The financialisation of nature is an almost inevitable extension of the perspective from which finance has approached environmental crises for decades. Institutions from central banks to insurers and asset managers have fixated on the risks posed to financial returns and stability by a degrading climate and biosphere, while largely ignoring both the role of finance in generating those risks, and the impacts of a burning planet beyond financial markets. In short: ask not what finance will do to the climate, but what the climate will do to finance. The industry’s obsession with risk measurement and modelling, as Martha MacPherson of the Institute for Innovation and Public Policy argues, reflects an ideological adherence to the “efficient markets hypothesis”: the assumption that, with sufficient information, markets will “price in” the risks of environmental degradation, allowing them to allocate capital optimally. But the complexity of ecosystems and the impacts of their breakdown makes this an acutely dangerous assumption, with “radical uncertainty” guaranteeing that these risks can never really be known in full.

Unfortunately, this approach to nature has firmly entered the mainstream. The United Nations Environment Programme Finance Initiative has launched a programme to quantify the economic benefits of nature, and investors have frantically started to work out how to include biodiversity in their so-called ESG (environmental, social, governance) investing strategies. A recent influential report endorsed by Davos heavy-hitters from Mark Carney to Kristalina Georgieva stakes out a plan to address the “financing gap” for biodiversity protection, which the authors estimate at up to $824bn per year. Admittedly, securing the funding to adequately protect, steward and restore nature and biodiversity is an urgent, life or death task. The consequences of a failure to do so are almost unthinkable. The problem lies in the proposed solutions.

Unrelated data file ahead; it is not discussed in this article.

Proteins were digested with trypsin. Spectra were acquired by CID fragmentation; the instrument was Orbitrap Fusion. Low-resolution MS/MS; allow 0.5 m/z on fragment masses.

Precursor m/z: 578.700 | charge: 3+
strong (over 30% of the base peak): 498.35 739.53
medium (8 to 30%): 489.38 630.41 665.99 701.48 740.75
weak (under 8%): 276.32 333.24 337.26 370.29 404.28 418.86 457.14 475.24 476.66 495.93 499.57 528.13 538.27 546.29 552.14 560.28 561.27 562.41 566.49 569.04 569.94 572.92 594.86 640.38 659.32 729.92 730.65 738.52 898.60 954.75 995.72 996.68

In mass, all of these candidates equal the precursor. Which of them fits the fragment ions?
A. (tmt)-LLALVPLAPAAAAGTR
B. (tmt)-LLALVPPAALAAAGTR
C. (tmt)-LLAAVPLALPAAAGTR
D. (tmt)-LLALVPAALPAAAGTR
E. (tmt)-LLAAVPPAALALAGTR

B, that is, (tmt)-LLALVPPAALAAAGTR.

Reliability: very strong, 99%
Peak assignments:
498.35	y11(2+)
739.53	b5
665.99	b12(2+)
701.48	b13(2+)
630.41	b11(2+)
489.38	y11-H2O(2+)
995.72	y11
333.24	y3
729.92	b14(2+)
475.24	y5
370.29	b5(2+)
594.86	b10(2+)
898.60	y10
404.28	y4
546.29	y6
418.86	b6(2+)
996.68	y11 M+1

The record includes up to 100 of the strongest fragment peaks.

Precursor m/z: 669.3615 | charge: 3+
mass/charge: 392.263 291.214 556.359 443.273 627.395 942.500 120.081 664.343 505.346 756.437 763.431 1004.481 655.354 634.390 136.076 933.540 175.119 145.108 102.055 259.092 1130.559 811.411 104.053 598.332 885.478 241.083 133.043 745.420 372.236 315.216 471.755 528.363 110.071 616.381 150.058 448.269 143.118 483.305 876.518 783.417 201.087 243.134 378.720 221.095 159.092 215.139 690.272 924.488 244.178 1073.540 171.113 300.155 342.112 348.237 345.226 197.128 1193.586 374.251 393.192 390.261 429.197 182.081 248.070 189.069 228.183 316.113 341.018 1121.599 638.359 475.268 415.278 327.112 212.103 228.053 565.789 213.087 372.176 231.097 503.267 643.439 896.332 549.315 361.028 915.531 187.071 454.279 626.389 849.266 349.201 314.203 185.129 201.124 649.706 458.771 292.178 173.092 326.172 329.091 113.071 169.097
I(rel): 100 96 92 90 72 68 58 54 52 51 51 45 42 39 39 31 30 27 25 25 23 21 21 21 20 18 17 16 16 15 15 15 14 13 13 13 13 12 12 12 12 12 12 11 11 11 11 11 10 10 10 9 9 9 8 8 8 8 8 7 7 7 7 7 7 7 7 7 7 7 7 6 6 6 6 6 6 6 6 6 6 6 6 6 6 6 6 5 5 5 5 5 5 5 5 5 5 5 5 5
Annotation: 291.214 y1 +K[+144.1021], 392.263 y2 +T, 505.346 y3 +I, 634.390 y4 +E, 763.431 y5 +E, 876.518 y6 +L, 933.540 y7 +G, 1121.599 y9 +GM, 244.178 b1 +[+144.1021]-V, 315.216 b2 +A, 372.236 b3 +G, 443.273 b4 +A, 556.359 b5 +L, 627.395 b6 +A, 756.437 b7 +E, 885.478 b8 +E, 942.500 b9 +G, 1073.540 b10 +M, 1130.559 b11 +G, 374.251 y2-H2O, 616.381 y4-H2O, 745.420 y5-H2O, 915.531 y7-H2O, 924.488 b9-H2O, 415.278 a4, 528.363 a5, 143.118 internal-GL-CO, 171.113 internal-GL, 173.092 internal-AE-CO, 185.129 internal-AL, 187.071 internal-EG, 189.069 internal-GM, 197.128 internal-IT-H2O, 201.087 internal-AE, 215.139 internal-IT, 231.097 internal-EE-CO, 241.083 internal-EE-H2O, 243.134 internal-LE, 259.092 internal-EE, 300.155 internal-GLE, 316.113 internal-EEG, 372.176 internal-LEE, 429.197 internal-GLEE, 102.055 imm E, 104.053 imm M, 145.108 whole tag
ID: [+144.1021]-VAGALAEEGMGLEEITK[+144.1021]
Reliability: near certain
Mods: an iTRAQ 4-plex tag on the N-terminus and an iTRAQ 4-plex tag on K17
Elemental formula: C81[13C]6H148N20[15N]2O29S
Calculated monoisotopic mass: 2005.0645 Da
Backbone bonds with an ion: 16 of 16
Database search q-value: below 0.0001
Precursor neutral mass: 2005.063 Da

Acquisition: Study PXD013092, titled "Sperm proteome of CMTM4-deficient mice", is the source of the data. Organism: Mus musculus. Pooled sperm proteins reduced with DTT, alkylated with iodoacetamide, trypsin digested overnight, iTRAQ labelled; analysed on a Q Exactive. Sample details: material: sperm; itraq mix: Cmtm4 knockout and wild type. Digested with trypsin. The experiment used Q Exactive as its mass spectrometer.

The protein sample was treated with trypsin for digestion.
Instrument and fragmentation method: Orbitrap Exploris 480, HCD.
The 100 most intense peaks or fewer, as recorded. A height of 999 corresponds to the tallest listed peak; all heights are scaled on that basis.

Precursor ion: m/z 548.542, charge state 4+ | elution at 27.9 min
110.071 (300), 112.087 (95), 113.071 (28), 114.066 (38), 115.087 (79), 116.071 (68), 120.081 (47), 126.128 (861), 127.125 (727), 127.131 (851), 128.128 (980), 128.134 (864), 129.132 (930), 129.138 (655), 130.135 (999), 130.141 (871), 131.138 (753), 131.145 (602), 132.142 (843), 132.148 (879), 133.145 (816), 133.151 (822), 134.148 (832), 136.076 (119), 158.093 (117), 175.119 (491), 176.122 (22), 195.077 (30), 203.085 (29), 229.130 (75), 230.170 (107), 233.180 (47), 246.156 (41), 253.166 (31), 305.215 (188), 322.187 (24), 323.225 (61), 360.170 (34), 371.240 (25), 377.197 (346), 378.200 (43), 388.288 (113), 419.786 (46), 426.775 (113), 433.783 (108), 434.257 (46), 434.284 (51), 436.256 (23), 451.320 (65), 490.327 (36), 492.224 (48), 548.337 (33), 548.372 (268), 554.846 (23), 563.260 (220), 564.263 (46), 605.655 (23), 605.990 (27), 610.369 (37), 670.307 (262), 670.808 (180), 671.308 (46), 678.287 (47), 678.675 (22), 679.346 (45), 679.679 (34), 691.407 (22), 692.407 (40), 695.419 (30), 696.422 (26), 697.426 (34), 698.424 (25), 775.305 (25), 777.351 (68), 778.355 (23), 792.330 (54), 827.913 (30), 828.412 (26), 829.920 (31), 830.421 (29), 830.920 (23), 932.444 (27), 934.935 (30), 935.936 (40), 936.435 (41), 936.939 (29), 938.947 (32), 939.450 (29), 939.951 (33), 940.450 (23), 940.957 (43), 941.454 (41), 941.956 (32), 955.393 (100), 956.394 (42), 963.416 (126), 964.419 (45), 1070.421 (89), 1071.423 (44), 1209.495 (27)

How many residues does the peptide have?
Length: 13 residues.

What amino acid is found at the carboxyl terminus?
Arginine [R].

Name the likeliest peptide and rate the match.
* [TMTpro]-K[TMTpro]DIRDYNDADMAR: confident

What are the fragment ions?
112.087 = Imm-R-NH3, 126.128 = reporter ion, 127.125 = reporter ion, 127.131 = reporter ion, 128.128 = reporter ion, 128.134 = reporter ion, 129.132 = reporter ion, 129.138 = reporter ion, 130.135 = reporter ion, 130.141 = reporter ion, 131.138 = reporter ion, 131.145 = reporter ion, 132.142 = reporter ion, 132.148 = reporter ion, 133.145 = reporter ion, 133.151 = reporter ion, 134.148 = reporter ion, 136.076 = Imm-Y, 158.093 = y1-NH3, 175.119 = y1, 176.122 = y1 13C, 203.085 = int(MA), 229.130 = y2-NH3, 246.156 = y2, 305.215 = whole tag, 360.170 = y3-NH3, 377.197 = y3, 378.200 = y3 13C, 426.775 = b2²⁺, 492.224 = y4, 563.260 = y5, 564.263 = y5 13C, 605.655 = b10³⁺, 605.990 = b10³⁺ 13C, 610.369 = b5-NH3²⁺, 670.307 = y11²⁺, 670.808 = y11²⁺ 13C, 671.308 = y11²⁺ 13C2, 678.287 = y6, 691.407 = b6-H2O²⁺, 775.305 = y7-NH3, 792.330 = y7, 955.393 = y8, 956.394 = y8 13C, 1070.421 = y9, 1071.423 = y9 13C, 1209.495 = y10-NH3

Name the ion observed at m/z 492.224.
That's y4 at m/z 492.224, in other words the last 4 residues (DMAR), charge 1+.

Much like mainstream policy approaches to development financing, the strategy for catalysing investment in protecting biodiversity is a new iteration of what Daniela Gabor has coined the “Wall Street Consensus”: a coordinated government effort to “sell” new financial opportunities to the market, and “escort” private capital into the desired spaces. In practice, this means incentives in lieu of firm regulation, and public de-risking of private finance, rather than direct public investment, relying on “financial innovation” – in other words, securitisation – to motivate investors. In the case of nature and biodiversity, I’m ashamed to admit I have wondered whether it’s worth conceding defeat to Wall Street if it means vast swathes of global ecosystems will be pulled back from the brink. In my darker moments, I’ve seriously considered whether attaching a dollar value to a whale could make BlackRock care about its preservation, and if that makes the financialisation of nature Just Fine, Actually.